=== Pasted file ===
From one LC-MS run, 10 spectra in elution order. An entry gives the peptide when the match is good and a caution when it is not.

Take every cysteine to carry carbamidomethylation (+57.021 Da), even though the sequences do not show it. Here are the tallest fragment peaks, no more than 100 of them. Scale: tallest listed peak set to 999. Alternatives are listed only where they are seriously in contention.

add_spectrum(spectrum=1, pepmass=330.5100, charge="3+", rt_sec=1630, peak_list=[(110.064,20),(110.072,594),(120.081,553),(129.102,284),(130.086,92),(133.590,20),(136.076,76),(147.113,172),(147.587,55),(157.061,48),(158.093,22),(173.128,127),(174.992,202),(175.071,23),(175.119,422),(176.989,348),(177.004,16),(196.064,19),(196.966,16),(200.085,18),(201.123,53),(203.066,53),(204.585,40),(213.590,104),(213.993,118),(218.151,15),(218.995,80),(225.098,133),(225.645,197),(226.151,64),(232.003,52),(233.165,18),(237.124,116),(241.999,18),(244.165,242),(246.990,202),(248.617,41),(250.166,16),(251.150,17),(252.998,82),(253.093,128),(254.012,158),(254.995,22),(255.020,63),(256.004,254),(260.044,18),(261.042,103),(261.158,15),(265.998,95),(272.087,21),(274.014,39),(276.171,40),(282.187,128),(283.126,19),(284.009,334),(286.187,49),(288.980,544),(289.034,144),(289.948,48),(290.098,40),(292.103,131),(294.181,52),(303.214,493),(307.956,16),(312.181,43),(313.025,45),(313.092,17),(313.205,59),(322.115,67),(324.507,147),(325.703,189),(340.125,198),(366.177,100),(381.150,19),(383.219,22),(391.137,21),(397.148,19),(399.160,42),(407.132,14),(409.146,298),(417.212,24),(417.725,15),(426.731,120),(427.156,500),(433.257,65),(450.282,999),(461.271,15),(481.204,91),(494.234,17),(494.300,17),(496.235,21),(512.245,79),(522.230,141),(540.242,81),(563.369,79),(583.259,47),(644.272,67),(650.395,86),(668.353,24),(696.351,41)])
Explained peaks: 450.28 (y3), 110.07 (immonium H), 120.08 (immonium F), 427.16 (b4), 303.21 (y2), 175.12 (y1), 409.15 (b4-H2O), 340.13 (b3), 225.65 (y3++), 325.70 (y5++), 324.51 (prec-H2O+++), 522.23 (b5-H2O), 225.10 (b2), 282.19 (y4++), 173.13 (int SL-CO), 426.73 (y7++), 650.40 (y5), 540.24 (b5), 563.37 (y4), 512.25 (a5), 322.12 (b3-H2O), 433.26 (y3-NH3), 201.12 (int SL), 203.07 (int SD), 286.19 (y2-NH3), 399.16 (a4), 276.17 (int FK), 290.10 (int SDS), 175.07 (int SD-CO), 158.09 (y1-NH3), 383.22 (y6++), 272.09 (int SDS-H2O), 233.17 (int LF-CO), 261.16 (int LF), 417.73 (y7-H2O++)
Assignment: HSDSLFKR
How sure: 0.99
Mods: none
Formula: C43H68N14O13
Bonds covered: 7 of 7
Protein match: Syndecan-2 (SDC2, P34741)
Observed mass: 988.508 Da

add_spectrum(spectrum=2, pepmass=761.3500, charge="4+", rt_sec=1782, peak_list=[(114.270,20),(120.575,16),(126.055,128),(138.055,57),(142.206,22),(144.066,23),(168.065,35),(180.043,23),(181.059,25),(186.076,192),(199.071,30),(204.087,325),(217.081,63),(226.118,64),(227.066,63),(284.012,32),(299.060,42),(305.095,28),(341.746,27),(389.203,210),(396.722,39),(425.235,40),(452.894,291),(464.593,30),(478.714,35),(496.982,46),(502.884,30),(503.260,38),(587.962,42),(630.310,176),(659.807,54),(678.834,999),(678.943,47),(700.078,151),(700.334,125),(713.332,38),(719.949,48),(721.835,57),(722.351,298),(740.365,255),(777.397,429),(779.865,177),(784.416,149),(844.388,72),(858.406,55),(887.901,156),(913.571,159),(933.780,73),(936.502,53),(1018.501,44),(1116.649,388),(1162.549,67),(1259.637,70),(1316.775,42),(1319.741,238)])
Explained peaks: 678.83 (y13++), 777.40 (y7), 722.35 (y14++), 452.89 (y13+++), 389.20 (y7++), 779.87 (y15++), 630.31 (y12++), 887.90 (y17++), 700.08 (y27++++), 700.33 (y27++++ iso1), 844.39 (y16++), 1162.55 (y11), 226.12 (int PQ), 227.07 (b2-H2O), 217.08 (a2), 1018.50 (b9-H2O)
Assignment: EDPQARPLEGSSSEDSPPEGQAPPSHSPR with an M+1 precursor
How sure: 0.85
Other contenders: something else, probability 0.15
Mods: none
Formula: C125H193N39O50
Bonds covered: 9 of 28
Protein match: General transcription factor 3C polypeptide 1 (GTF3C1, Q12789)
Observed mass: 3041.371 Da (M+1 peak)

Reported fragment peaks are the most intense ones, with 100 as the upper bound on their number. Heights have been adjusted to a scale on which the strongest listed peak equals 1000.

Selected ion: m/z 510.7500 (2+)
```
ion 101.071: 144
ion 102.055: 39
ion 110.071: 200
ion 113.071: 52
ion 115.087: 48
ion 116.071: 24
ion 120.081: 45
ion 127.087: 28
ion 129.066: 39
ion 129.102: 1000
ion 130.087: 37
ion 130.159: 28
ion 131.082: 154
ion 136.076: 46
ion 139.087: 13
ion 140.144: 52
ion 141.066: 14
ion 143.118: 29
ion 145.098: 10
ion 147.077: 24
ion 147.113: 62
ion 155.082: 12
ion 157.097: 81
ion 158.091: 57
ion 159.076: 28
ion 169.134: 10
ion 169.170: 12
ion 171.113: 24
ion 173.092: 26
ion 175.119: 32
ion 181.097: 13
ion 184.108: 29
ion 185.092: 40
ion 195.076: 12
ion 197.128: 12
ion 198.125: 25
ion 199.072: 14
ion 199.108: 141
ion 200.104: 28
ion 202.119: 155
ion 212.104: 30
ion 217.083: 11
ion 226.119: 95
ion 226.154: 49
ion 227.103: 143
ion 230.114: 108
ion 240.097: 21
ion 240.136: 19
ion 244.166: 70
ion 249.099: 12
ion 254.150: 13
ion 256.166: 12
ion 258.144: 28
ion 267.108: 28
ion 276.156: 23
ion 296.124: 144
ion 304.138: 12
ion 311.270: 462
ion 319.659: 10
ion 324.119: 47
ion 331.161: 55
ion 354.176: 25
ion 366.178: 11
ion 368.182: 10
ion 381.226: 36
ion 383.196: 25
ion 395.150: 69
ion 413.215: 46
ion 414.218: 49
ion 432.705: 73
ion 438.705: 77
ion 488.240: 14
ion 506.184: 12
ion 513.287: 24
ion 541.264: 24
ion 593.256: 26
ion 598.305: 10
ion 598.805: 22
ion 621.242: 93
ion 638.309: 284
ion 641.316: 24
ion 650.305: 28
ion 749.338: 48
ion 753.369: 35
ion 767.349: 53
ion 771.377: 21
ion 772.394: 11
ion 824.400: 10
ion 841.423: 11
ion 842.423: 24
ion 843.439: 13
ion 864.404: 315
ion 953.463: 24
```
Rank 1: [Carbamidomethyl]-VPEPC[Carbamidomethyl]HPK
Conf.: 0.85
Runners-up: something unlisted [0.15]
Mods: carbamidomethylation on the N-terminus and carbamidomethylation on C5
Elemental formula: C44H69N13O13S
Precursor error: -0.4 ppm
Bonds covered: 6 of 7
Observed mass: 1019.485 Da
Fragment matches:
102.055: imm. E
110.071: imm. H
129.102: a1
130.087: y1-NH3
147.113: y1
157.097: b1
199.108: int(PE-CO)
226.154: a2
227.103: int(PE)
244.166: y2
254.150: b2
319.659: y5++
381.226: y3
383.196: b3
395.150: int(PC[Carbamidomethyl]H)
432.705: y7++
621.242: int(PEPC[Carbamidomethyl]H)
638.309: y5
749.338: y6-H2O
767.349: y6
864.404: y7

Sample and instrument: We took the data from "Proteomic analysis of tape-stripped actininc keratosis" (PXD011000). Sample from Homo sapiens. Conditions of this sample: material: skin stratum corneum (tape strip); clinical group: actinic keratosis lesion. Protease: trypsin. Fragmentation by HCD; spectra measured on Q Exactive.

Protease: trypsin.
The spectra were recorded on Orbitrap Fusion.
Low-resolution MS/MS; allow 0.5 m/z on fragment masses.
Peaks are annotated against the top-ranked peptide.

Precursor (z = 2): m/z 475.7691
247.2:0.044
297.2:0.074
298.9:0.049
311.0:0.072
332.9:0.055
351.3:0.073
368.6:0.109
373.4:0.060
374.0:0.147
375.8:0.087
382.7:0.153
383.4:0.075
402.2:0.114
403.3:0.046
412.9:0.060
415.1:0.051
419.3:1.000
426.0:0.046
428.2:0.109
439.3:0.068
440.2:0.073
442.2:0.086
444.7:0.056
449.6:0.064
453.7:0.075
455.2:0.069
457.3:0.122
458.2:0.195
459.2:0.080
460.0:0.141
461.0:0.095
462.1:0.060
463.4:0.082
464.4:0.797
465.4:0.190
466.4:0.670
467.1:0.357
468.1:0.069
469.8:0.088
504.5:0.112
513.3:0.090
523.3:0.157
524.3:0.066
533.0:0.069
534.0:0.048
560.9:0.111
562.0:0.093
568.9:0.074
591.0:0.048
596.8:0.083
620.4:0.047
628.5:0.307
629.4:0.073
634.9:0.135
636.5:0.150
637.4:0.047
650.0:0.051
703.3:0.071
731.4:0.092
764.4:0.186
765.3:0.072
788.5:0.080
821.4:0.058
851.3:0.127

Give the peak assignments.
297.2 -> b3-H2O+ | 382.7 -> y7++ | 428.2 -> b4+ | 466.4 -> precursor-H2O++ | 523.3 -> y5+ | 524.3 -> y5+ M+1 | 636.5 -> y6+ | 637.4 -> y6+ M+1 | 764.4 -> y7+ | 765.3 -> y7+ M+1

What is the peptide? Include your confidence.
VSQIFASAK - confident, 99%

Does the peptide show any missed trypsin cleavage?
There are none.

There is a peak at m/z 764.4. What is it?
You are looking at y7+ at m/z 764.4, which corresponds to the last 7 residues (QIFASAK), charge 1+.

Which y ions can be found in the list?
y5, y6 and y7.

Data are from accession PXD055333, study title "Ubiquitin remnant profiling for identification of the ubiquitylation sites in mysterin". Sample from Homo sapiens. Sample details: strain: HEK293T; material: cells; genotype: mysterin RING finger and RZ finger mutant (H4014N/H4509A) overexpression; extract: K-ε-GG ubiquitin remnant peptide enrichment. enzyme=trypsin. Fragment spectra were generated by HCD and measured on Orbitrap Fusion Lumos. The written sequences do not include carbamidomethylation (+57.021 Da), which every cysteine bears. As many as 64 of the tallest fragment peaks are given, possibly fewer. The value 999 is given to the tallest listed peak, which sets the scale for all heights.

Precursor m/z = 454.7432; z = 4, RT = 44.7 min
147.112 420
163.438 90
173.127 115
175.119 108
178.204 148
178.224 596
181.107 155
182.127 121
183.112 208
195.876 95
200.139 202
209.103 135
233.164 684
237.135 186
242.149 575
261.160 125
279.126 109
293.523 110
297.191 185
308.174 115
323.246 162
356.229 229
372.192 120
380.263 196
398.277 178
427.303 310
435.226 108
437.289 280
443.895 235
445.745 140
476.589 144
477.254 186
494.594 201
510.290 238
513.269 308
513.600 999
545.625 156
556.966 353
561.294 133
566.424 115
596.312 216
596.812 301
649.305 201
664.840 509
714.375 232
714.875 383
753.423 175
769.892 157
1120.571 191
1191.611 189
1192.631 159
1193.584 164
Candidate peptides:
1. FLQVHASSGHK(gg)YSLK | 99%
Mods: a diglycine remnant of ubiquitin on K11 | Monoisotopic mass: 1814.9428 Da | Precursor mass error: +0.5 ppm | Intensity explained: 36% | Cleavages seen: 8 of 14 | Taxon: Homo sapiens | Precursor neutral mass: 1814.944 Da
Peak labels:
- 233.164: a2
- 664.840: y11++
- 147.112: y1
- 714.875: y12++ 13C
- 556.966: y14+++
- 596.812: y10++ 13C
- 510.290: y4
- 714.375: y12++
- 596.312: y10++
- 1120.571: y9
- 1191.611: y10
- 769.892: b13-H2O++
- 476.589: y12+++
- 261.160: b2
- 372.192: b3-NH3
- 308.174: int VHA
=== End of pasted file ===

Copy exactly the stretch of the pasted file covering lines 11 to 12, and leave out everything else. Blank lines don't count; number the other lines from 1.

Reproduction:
Observed mass: 988.508 Da

add_spectrum(spectrum=2, pepmass=761.3500, charge="4+", rt_sec=1782, peak_list=[(114.270,20),(120.575,16),(126.055,128),(138.055,57),(142.206,22),(144.066,23),(168.065,35),(180.043,23),(181.059,25),(186.076,192),(199.071,30),(204.087,325),(217.081,63),(226.118,64),(227.066,63),(284.012,32),(299.060,42),(305.095,28),(341.746,27),(389.203,210),(396.722,39),(425.235,40),(452.894,291),(464.593,30),(478.714,35),(496.982,46),(502.884,30),(503.260,38),(587.962,42),(630.310,176),(659.807,54),(678.834,999),(678.943,47),(700.078,151),(700.334,125),(713.332,38),(719.949,48),(721.835,57),(722.351,298),(740.365,255),(777.397,429),(779.865,177),(784.416,149),(844.388,72),(858.406,55),(887.901,156),(913.571,159),(933.780,73),(936.502,53),(1018.501,44),(1116.649,388),(1162.549,67),(1259.637,70),(1316.775,42),(1319.741,238)])